Having a small Catholic church hosting a nationally recognized glee club on Palm Sunday in Lexington isn't as mind-boggling as it might seem.
You just have to know the right people.
Never miss a local story.
The Spelman College Glee Club, directed by Kevin Johnson, will perform here on March 16, sponsored by St. Peter Claver Catholic Church, the smallest Catholic church in Fayette County.
The plan to bring the club to Lexington began last summer when members of St. Peter Claver attended the National Black Catholic Congress in Buffalo, N.Y., and were spellbound by the work of Johnson, who was directing music for the event.
While talking with the Lexingtonians, Johnson realized he had been here.
James Weathers, St. Peter Claver's parish life director, said Johnson recalled coming to Lexington as a teenager on an outreach mission trip organized by the Rev. Augustus Taylor, a former member of St. Peter Claver.
Johnson ”did work around here, and he remembered that,“ Weathers said. ”He introduced us to his wife and she remembered, too.“ Johnson's wife also had been with that team of youth.
After that realization, church members asked Johnson to conduct an ecumenical music workshop at the church, which he did in October. He then said that the glee club was going on tour and that its last performance was March 15 in Chicago. Would St. Peter Claver like to have the group sing here on its way back to Atlanta?
Of course the church would, Weathers said. But it would have to iron out a few wrinkles.
First, it had to find a way to house 44 tired young women, feed 44 hungry young women and provide space enough for 44 talented young women to strut their stuff.
”We have 20-some members in our choir, and we are crowded on Sundays,“ Weathers said. ”Talk about doubling that, and we had to start looking at different locations.“
That was not easy.
The date of the performance would be Palm Sunday, a spiritually significant day on the Christian calendar that would have many churches holding their own services. St. Peter Claver didn't have enough money to rent a larger place and take care of the young women as well, so it thought briefly of giving up.
But the congregation is like the little engine that could.
Members called around to churches, remembering this time how successful First Baptist, Bracktown had been in hosting the choir from Kentucky State University. The church was receptive and agreed to open its doors for St. Peter Claver.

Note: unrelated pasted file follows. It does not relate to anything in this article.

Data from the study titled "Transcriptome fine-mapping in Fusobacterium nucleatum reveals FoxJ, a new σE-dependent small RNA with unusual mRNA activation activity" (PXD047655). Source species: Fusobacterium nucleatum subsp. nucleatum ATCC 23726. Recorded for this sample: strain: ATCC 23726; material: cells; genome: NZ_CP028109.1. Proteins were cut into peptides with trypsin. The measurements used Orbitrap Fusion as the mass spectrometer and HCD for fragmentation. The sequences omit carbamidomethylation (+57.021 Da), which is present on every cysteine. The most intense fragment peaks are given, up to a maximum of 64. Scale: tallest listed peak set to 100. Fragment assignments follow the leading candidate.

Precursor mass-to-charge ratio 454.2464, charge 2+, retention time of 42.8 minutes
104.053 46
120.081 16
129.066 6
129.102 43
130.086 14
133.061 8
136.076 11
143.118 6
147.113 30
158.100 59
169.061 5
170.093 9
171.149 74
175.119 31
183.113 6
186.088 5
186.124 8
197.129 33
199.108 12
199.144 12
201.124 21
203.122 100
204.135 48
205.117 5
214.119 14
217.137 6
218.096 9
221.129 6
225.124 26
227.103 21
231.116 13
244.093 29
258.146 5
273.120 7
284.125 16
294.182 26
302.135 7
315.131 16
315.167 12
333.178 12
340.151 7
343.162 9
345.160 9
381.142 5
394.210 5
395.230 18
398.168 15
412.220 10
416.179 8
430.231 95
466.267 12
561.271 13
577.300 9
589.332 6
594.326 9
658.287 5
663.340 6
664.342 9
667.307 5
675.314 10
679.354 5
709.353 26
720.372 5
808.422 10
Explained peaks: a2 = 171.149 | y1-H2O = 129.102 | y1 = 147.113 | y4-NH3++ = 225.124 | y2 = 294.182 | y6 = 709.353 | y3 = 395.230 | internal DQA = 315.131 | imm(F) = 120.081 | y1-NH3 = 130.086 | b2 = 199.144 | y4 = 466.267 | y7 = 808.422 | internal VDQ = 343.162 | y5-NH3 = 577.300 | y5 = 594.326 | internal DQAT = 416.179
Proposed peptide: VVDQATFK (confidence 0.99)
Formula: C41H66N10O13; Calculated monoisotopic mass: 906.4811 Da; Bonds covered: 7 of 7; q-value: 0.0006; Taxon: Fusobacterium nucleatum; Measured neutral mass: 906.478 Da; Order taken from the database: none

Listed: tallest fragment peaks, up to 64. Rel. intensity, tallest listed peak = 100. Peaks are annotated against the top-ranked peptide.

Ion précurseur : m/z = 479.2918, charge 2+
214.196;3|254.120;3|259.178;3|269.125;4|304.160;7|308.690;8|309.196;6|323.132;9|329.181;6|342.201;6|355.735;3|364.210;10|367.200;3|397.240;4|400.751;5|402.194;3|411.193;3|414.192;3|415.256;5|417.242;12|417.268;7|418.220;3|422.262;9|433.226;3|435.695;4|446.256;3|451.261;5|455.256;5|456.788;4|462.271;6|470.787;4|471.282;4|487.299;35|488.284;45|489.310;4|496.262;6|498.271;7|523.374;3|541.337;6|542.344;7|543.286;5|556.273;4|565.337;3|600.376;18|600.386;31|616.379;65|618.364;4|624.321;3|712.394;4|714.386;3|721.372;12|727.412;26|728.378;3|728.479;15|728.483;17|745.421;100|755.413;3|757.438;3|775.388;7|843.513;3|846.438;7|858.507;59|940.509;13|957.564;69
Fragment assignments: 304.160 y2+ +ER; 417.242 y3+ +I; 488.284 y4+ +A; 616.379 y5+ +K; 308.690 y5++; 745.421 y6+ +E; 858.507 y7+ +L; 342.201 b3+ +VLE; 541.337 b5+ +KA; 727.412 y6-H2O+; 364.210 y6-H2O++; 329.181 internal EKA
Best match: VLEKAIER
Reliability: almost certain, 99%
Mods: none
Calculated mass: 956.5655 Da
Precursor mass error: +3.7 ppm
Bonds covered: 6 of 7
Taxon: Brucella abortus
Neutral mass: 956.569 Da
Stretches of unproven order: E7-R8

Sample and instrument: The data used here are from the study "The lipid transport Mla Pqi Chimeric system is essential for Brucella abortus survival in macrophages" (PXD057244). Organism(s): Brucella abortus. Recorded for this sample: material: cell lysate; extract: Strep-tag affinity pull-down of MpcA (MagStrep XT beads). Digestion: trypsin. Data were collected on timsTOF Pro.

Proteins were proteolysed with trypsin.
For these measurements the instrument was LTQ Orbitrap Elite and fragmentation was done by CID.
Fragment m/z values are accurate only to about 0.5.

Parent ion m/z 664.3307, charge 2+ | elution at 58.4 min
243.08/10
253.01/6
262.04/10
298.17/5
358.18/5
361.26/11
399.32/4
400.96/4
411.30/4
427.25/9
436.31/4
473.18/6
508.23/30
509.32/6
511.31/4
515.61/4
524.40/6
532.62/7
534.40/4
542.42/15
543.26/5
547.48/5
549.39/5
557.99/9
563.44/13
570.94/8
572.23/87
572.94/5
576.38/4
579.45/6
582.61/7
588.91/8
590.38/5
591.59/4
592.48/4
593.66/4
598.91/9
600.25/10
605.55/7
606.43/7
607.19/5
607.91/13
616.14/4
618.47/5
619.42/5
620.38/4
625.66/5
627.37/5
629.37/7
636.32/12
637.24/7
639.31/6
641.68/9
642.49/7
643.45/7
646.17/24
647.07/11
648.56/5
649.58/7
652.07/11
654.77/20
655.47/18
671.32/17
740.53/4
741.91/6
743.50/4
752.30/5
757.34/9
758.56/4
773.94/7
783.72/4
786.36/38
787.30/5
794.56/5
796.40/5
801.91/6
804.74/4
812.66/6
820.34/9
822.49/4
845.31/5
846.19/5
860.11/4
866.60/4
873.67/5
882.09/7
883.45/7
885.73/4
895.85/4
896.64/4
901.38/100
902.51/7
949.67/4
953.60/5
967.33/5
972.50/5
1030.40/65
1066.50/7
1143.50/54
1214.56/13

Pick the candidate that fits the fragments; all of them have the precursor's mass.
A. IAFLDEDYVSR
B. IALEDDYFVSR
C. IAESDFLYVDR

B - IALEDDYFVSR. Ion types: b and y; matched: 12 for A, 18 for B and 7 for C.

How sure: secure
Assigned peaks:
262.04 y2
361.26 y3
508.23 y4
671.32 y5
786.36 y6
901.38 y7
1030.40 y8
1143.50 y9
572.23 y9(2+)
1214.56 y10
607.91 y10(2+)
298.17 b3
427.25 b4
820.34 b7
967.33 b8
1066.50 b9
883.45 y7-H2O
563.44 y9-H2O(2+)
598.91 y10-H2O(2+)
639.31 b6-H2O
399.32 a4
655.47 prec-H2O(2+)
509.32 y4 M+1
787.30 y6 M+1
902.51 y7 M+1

”Everything there is perfect,“ Weathers said. ”The layout and everything.
”It seats 1,000 people, and that would be God's blessing if we could fill that. We just want to give the community something it can enjoy.“
Any profits from the concert will be split with the club, Weathers said. St. Peter Claver's share will go to its building fund. The congregation is trying to raise $2 million for a new building.
The new church would sit where the church is now, in the middle of a depressed area of Lexington. The church hosts a medical clinic, Alcoholic Anonymous meetings and a clothing bank, and it makes sandwiches for the Hope Center.
”It was a tough decision to stay,“ Weathers said. ”But we have a connection to the community, and if we moved out we would lose that connection.“
Donations to the building fund are greatly appreciated, said the Rev. Norman Fischer, pastor. ”It takes a village to raise the money, but this little church already has the spirit,“ he said.
When my daughter attended Spelman College in the 1990s, she was a member of a choir. We dragged the boys to Nashville once for a concert. I asked my daughter whether she had been a member of the glee club.
No, she said. She had been a member of the New Life Inspirational Gospel Choir, not the more famous glee club.
”Mom, you have to actually be able to sing to be in that choir,“ she said.
Mark your calendars and get a ticket or two. It should be well worth it.